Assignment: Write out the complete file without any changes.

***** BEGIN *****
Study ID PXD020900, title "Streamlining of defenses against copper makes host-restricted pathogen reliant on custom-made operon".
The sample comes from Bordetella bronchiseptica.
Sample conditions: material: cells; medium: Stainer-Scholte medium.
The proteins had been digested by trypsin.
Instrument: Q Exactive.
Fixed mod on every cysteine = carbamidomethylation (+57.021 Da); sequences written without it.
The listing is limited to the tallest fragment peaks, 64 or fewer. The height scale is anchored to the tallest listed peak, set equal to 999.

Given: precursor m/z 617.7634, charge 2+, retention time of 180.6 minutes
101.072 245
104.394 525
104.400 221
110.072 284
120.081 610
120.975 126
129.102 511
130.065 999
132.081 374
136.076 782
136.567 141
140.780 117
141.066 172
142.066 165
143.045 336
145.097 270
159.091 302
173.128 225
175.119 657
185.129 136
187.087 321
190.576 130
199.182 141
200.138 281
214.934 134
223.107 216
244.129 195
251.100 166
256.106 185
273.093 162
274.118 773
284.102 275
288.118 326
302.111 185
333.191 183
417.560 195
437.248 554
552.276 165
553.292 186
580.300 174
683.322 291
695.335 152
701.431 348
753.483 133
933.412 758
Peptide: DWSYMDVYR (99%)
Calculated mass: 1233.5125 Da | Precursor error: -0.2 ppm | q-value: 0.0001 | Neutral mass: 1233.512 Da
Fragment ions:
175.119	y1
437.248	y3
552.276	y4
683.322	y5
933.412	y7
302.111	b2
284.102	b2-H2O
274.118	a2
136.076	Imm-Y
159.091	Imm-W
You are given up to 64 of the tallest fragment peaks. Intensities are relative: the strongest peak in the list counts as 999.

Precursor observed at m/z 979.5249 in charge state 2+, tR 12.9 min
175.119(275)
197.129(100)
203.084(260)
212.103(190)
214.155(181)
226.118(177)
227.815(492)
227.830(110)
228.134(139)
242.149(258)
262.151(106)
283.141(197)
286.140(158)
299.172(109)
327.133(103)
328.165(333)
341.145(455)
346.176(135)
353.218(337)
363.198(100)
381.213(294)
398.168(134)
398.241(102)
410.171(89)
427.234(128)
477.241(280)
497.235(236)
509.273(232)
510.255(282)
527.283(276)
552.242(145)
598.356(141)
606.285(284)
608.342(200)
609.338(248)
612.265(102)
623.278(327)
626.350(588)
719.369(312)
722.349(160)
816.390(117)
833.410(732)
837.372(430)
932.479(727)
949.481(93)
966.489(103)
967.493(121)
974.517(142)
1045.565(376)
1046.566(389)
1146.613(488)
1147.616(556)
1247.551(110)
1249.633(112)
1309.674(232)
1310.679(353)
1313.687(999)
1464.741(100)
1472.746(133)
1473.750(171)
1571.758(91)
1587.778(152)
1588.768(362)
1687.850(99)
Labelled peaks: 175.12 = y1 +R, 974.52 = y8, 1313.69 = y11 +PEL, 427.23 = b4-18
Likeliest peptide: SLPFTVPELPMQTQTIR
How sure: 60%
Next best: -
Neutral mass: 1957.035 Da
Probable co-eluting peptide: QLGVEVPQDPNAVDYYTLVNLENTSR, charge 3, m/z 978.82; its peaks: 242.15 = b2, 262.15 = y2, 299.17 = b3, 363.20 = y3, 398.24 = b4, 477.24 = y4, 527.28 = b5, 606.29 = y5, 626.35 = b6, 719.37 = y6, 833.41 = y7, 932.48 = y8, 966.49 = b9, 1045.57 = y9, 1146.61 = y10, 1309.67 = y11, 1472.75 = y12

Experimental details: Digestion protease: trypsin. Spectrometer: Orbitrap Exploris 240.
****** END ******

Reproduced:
Study ID PXD020900, title "Streamlining of defenses against copper makes host-restricted pathogen reliant on custom-made operon".
The sample comes from Bordetella bronchiseptica.
Sample conditions: material: cells; medium: Stainer-Scholte medium.
The proteins had been digested by trypsin.
Instrument: Q Exactive.
Fixed mod on every cysteine = carbamidomethylation (+57.021 Da); sequences written without it.
The listing is limited to the tallest fragment peaks, 64 or fewer. The height scale is anchored to the tallest listed peak, set equal to 999.

Given: precursor m/z 617.7634, charge 2+, retention time of 180.6 minutes
101.072 245
104.394 525
104.400 221
110.072 284
120.081 610
120.975 126
129.102 511
130.065 999
132.081 374
136.076 782
136.567 141
140.780 117
141.066 172
142.066 165
143.045 336
145.097 270
159.091 302
173.128 225
175.119 657
185.129 136
187.087 321
190.576 130
199.182 141
200.138 281
214.934 134
223.107 216
244.129 195
251.100 166
256.106 185
273.093 162
274.118 773
284.102 275
288.118 326
302.111 185
333.191 183
417.560 195
437.248 554
552.276 165
553.292 186
580.300 174
683.322 291
695.335 152
701.431 348
753.483 133
933.412 758
Peptide: DWSYMDVYR (99%)
Calculated mass: 1233.5125 Da | Precursor error: -0.2 ppm | q-value: 0.0001 | Neutral mass: 1233.512 Da
Fragment ions:
175.119	y1
437.248	y3
552.276	y4
683.322	y5
933.412	y7
302.111	b2
284.102	b2-H2O
274.118	a2
136.076	Imm-Y
159.091	Imm-W
You are given up to 64 of the tallest fragment peaks. Intensities are relative: the strongest peak in the list counts as 999.

Precursor observed at m/z 979.5249 in charge state 2+, tR 12.9 min
175.119(275)
197.129(100)
203.084(260)
212.103(190)
214.155(181)
226.118(177)
227.815(492)
227.830(110)
228.134(139)
242.149(258)
262.151(106)
283.141(197)
286.140(158)
299.172(109)
327.133(103)
328.165(333)
341.145(455)
346.176(135)
353.218(337)
363.198(100)
381.213(294)
398.168(134)
398.241(102)
410.171(89)
427.234(128)
477.241(280)
497.235(236)
509.273(232)
510.255(282)
527.283(276)
552.242(145)
598.356(141)
606.285(284)
608.342(200)
609.338(248)
612.265(102)
623.278(327)
626.350(588)
719.369(312)
722.349(160)
816.390(117)
833.410(732)
837.372(430)
932.479(727)
949.481(93)
966.489(103)
967.493(121)
974.517(142)
1045.565(376)
1046.566(389)
1146.613(488)
1147.616(556)
1247.551(110)
1249.633(112)
1309.674(232)
1310.679(353)
1313.687(999)
1464.741(100)
1472.746(133)
1473.750(171)
1571.758(91)
1587.778(152)
1588.768(362)
1687.850(99)
Labelled peaks: 175.12 = y1 +R, 974.52 = y8, 1313.69 = y11 +PEL, 427.23 = b4-18
Likeliest peptide: SLPFTVPELPMQTQTIR
How sure: 60%
Next best: -
Neutral mass: 1957.035 Da
Probable co-eluting peptide: QLGVEVPQDPNAVDYYTLVNLENTSR, charge 3, m/z 978.82; its peaks: 242.15 = b2, 262.15 = y2, 299.17 = b3, 363.20 = y3, 398.24 = b4, 477.24 = y4, 527.28 = b5, 606.29 = y5, 626.35 = b6, 719.37 = y6, 833.41 = y7, 932.48 = y8, 966.49 = b9, 1045.57 = y9, 1146.61 = y10, 1309.67 = y11, 1472.75 = y12

Experimental details: Digestion protease: trypsin. Spectrometer: Orbitrap Exploris 240.